Who are these speakers and what is their message? We know that they gallivant around the world disseminating false and repugnant ideas. Why were they stopped from speaking in the UK, in Australia? Who funds their travel? Whose cause are they promoting?

No one else asked these questions.

Would anyone argue that everyone has the right to disseminate lies, or would they argue that one person's truth is another's lie. I believe that there is such a thing as fact based truth, and disseminating lies and half-truths to destabilise society is unacceptable.

Would the champions of free speech grant the right to people with dissenting opinions to question and comment? I would imagine that such questions and comments would be ruled out of order, or if the person asking the questions persists, he or she would be manhandled and thrown out.

No one asked the Canadians that question, either.

But then such rumpus would give the promoters of the event further publicity. For the promoters of extreme causes freedom of speech is a one way street, something they demand for themselves, but as history shows, they answer those who dissent with violence.

Everything has a context

My own contribution to the debate is that, like everything else in life, the issue has to be seen in context. We should ask:

Is everyone entitled to free speech? Prisoners, the mentally deranged?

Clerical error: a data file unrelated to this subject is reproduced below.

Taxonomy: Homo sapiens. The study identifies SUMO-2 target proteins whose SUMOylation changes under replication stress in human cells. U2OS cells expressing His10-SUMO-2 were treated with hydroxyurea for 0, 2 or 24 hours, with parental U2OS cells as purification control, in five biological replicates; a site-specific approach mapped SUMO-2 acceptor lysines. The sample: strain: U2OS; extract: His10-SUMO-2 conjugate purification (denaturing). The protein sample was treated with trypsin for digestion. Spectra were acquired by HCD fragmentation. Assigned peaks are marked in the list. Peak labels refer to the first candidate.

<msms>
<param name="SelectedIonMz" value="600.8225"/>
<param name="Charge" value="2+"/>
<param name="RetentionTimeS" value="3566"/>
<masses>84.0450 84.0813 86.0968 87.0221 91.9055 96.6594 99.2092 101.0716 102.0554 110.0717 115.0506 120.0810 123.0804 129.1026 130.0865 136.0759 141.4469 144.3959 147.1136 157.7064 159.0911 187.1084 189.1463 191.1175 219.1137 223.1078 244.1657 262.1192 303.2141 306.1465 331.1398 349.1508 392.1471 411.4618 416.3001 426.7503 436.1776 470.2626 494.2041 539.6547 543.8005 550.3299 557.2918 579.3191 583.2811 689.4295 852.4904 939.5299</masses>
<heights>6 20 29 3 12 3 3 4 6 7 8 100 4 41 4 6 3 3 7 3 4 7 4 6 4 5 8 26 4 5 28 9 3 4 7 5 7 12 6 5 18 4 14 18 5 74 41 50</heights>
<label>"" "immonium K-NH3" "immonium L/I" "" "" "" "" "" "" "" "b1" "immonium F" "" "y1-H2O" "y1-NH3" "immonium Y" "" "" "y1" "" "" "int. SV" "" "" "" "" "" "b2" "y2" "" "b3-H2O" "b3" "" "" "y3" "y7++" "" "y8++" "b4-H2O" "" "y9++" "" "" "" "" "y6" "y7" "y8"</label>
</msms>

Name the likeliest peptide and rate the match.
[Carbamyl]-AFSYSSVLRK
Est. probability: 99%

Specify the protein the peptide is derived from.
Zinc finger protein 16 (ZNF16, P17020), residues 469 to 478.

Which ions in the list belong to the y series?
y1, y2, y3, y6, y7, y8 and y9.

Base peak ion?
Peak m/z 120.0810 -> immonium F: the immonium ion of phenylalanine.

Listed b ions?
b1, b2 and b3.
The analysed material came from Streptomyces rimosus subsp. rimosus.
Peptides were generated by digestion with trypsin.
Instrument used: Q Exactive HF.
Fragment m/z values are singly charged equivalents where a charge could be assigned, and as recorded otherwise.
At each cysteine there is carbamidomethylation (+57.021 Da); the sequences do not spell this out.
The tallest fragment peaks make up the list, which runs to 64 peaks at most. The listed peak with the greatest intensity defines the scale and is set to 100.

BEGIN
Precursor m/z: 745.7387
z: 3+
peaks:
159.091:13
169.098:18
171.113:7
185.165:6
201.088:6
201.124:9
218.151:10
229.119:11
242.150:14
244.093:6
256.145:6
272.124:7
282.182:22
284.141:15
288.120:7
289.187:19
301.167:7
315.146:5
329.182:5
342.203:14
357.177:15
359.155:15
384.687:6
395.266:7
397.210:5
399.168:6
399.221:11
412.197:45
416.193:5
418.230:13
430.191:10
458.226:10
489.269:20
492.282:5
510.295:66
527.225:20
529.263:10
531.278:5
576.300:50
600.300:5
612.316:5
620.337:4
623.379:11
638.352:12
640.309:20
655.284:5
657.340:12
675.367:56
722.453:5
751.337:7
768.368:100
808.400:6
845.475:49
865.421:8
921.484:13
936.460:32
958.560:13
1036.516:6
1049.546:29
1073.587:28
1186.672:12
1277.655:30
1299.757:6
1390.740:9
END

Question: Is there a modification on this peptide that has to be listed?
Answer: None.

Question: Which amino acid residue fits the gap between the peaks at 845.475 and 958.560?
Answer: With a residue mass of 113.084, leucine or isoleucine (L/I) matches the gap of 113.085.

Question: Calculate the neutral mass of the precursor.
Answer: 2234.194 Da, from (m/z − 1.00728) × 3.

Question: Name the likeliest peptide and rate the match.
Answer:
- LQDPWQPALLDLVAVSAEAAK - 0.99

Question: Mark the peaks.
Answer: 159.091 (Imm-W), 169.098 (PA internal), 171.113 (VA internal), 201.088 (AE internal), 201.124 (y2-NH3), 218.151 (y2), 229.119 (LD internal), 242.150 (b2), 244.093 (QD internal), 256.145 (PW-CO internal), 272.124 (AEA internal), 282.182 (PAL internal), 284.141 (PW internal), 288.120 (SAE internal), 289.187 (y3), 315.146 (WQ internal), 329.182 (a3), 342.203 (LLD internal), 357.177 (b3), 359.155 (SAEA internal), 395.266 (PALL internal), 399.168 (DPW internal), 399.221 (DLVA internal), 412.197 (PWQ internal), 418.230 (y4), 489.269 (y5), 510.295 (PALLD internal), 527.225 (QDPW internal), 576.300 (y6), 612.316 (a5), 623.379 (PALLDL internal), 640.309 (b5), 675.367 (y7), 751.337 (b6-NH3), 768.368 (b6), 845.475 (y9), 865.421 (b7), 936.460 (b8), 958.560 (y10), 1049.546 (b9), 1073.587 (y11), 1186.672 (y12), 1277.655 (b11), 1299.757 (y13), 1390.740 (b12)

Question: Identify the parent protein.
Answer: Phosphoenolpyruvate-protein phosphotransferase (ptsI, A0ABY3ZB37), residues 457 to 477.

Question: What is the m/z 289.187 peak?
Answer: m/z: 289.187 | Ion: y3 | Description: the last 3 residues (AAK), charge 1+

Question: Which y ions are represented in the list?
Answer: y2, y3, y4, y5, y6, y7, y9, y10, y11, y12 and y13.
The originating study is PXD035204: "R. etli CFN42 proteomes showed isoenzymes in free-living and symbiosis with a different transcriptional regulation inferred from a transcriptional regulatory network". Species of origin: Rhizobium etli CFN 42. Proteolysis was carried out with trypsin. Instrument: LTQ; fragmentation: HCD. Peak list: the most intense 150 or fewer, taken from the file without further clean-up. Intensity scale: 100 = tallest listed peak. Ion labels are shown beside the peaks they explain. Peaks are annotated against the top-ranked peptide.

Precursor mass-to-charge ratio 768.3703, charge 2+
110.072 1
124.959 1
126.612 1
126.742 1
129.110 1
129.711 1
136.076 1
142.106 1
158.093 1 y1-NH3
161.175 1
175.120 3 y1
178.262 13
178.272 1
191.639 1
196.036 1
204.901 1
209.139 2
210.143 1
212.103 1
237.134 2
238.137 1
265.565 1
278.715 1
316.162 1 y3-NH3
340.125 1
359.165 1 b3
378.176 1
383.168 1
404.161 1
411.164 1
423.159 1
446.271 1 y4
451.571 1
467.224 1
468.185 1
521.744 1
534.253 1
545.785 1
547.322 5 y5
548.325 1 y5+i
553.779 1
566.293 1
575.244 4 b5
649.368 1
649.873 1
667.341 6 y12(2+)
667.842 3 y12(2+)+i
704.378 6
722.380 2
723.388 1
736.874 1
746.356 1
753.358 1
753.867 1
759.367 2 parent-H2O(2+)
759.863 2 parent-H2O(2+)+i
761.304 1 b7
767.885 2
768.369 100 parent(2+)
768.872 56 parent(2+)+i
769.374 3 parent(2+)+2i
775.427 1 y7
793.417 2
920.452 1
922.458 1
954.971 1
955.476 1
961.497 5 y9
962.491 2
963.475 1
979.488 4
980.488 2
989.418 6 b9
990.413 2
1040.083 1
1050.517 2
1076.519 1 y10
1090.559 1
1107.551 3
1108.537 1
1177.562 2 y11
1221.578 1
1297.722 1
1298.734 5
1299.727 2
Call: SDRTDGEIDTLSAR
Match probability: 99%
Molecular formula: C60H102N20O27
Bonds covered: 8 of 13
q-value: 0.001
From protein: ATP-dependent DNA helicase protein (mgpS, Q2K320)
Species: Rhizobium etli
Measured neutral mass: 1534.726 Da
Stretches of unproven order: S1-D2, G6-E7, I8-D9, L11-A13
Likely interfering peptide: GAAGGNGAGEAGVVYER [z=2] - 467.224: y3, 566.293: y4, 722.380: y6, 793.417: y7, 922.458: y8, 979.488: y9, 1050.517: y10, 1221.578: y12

Is everyone entitled to speak to everyone? Is there no limit to their audience? Does this include young people, and if not at what age is unfettered free speech allowed?
Is free speech a human right (as some claim) in all situations? A national emergency, war time?
Is free speech acceptable on every topic? Pre-martial sex? Approval of pornography?
Does the size of the audience have any relevance to free speech? Is what is acceptable to a hall of 900 who paid or chose to be present and where the audience can usually respond, also acceptable to the almost-involuntary attendance of a mass audience watching national TV, where the opportunities to respond are limited? Switching the TV off is an individual response but many people would probably leave the TV on.

Finally, how much is free speech a Western-perceived right? Or does our "one size fits all" apply also to non-Western societies and cultures?  

I'm not necessarily talking about the right of women in Muslim societies, but of many indigenous societies, such as Maori and Pacifika, where some limits would be put on some free speech, in some places and some situations. And who are we Pakeha to tell them otherwise! 

Or imagine the divisiveness and likely chaos of unfettered free speech in a  Chimbu tribe in PNG, in a Samoan village on an atoll in Tokelau.   I'll say no more.


Follow-ups and References